Japn 314 Yoshimoto Banana's Kitchen

Sakurai Mikage loves kitchens, she loves food and the warmth it brings. Her family has dwindled over time down to just her and her Grandmother, and when her grandmother dies, she is alone in the world and has trouble coping with that reality. Yuichi, who worked for Mikage's grandmother, becomes Mikage's friend and out of desperation, she moves in with Yuichi and his mother, Eriko, a beautful woman who was actually Yuichi's father. He became transgendered when Yuichi's mother, his wife, died of illness. Eriko lives on the margins, works in a gay bar, and is suddenly murdered by a man who was stalking her. She manages to kill her assailant in the struggle; she goes down fighting. A lesson for us all?

Does Kitchen try to offer us lessons? Is there wisdom to be found in this text? One thing that strikes me is the way Mikage learns. It seems that several of the texts we have read this semester have to do with learning, growing, taking things away from experience. It is how Mikage learns, or how Yoshimoto writes about it, that interests me. She learned to cook one summer preceding Eriko's death in late autumn. The three of them--Eriko, Yuichi and Mikage--lived together and Mikage prepared the meals. She worked as though she was in a cooking frenzy; she tried everything, every kind of dish. That was the only way she knew how to learn. "I tried making anything and everything, and I tried to do it right." For her, "doing it right" meant paying "attention to detail." When she finally learned how to calm herself, and to take note of what she was doing, to learn from each mistake, she became more self-aware, "it was truly as if I had somehow reformed my own slapdash character." (58) This is kind of profound. It is about learning how to be present in what you do, learning how to be centered, to be able to cook the same way that a tea master performs the Tea ceremony--with every ounce of his/her being. With fullnness, with complete attention to detail.

This is how she learned to experience "joy" in her life, a type of joy that others in her cooking classes could not. Why not? Because they had been taught "not to exceed the boundaries of their happiness regardless of what they were doing." For Mikage, "Their happiness," meant "living a life untouched as much as possible by the knowledge that we are really, all of us, alone." She understands the value of experiencing the joy of discovery and creativity, of making and doing, and "Having known such joy, there was no going back." (59) She goes on to reflect and utter the following: "No matter what, I want to continue living with the awareness that I will die. Without that, I am not alive. That is what makes the life I have now possible." (59-60) To live with the awreness of one's death is very Zen; it is very spiritual and also very difficult. Easy to say, hard to do. Yoshimoto is subtle here; she is not hitting us over the head with a sledgehammer; but she has looked deeply into the darkness that often surrounds us in life and finds the light. She finds a way to act and to be in the world; she finds a way to learn, to grow and to transform herself, to "reform" her "slapdash character." In changing herself and in growing, she has found a way to heal from the wounds life has inflicted upon her. It gives her hope.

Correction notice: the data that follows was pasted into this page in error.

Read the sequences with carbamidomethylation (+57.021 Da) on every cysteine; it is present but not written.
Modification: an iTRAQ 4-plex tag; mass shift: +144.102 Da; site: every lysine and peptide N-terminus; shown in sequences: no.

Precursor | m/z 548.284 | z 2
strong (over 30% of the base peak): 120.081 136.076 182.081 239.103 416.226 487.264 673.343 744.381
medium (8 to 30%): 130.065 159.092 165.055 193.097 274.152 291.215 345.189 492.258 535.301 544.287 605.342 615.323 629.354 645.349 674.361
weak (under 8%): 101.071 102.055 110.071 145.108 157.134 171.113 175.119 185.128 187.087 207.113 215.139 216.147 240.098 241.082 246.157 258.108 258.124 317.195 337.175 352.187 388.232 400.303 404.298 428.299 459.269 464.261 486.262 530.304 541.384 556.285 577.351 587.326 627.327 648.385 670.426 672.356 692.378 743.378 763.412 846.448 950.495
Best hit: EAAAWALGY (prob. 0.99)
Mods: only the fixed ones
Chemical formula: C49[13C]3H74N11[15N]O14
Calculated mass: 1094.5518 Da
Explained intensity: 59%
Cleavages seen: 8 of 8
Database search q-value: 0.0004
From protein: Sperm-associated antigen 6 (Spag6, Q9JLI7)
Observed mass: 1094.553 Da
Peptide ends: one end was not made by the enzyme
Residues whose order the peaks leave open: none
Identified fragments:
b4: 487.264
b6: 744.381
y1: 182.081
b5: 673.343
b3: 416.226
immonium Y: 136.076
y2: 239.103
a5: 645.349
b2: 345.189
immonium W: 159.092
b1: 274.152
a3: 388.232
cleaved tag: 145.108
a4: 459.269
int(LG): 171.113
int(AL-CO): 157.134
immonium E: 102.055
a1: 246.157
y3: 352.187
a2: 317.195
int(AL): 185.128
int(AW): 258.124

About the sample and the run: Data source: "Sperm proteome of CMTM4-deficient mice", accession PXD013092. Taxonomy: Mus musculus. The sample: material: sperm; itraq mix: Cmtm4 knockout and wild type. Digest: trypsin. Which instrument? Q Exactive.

One could say that learning how to cook, and learning how to grow and heal is all that we can do in this world, in this life. Supposedly, when Freud was once asked what people should do to make their lives more meaningful, he replied rather succintly that there were two important things one could do be happy: "To work and to love." Sounds simple enough. Find a job and get married, right? But I think he meant something different, something more profound. "To work" means to be productive, to be alive and creative in your work, to make a contribution. "NOT UNTO OURSELVES ALONE ARE WE BORN" says Willamette's motto. And "To love" means not just to experience the rush of powerful emotional attraction, the dizzying heights of being swept up in the tornado like Sumire was; but it means to be sufficiently grounded and centered in your own life that you CAN actually love; you have a real, authentic self which is capable of offering something to someone else. Once again, easy to talk about, rather hard to actually pull off.

Circumstances threw Mikage and Yuichi together; she is not sure what she thinks about him but when he asks her "don't you think that seeing such a beautiful moon influences what one cooks?" Mikage's "heart faltered for an instant. He spoke as if he knew my very soul." She starts to feel that "If Yuichi is with me, I need nothing else." The two of them seem to have forged a bond, "just the two of us...orphans alone in the dark." (61-62)

Though Yuichi asks Mikage to move back in, he cannot decide on what basis. Lovers? Friends? Somehow, without Eriko, they are adrift. "Even though we are standing side by side, even though we are closer to each other than to anyone else in the world, even though we're freinds forever, we don't join hands. No matter how forlorn we are, we each insist on standing on our own two feet...[A]lthough we have always acted like brother and sister, aren't we really man and woman in the primordial sense, and don't we think of each other that way? But the place we are in now is just too dreadful. It is not a place where two people can create a life together." (66) This sounds like a tough deal; they have something: a spark, a bond, a connection. It could be moved forward into a love relationship...but not as long as the place they are in is so dreadful. Can they move forward somehow? Is there an avenue open to them? Can they find it?